Some common qualities with our proto-personas

With these characteristics in mind, we created an empathy map and crafted our primary persona — Vanessa.

Primary Persona, Vanessa

User Journey: User Scenario & Task Analysis
Pooling all our user insights & research, we gathered enough input to map out a current experience on a based scenario. From our first iteration, we expanded on the ‘navigation part’ of the journey — as our research and interviews pointed out the frustrations in getting their way around the museum.

Vanessa is planning a hen-do for a friend on the third weekend in June. She looks for interesting events in Time Out.
Drawing an experience map (left) • Focus in on the Navigation part of the journey (right)

Feature Prioritisation
We also looked at features to be included in our solution as a MVP (Minimum Viable Product) with a Moscow Method.

Must-haves included:
Interactive Mobile Map
What’s On
Services, Facilities & Amenities,
Quick Search

Should-haves included:
Social Media Interaction
Crowd Sensors
Plan Your Visit
Personal Passport or Scavenger Hunt
Push Notifications

Idea Generation: Design Studio
The team conducted a design studio, focusing on the domain ‘Navigation’ for our app. These are some ideas that popped up that we all liked and brought forward.

Idea Generation: Whiteboard Sketching 
With the design studio features in mind, we stepped back and detailed out tasks that Vanessa will attempt to accomplish based on the scenario. The task analysis details:

From these, we gathered 4 areas that we will work on:
1. Getting from place to place (Navigation)
2. Finding amenities e.g. toilet (Navigation)
3. See if anything’s missed (Content) 
4. Getting everybody together (Social Engagement)

Whiteboard Sketching

We put up our user flow on the board and sketched our paper prototypes and re-iterated them again. We then uploaded our paper prototypes onto Marvel and planned to go for guerilla testing at museums.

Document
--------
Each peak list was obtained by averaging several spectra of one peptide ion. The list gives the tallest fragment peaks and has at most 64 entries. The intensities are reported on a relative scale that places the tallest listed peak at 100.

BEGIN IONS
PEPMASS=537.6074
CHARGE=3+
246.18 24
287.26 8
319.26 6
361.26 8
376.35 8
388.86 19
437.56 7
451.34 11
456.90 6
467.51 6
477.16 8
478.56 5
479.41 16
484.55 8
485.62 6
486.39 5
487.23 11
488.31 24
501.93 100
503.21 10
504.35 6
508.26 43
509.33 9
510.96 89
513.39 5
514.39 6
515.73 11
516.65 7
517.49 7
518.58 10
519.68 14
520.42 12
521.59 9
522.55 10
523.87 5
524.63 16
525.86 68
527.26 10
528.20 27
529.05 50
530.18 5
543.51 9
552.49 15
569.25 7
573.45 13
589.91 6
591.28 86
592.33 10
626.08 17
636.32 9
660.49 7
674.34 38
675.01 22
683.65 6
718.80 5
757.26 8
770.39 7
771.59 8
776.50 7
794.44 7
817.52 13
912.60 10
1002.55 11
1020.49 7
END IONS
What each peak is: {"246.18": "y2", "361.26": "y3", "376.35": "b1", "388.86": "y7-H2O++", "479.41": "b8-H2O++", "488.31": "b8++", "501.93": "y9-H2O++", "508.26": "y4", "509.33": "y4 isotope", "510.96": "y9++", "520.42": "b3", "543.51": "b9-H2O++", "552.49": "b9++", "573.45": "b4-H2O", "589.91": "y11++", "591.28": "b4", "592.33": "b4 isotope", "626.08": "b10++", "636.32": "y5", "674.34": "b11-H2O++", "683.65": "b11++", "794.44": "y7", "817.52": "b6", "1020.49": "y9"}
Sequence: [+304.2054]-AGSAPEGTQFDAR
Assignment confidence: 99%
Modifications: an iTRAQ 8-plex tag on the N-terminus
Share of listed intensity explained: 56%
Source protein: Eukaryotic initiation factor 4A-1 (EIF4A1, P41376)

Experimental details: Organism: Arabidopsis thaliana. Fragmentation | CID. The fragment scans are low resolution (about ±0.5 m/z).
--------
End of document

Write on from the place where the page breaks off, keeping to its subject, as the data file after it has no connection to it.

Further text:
Our Paper Prototype Flow
Testing our paper prototype at museums

Some findings we gathered from testing:

  1. They will need to see where they are located (user location)
  2. There are two separate screens for overview map & exhibition maps
  3. Would like to see events tailored to my preferences
  4. Users like that they can see which room they have visited

We then looked at our happy paths and shared with each other the results we gathered from usability testings. Each of us wrote findings on yellow & green post-its before discussing and wrote our game plan on orange ones for each key screen and divided up to work on our high fidelity prototypes.

Discussing on Iterations (left) • Happy path — Mid Fidelity (right)

Images below details some of the key iterations we made while progressing to a higher fidelity.

The V&A App we designed creates a frictionless environment for visitors to navigate the museum, be it finding the restroom or even locating a specific exhibition. The visitors can also curate trails that gives them freedom to tailor their visit and discover new things that may interest them.

Click here to check out our Invision Prototype!

One clap, two clap, three clap, forty?

By clapping more or less, you can signal to us which stories really stand out.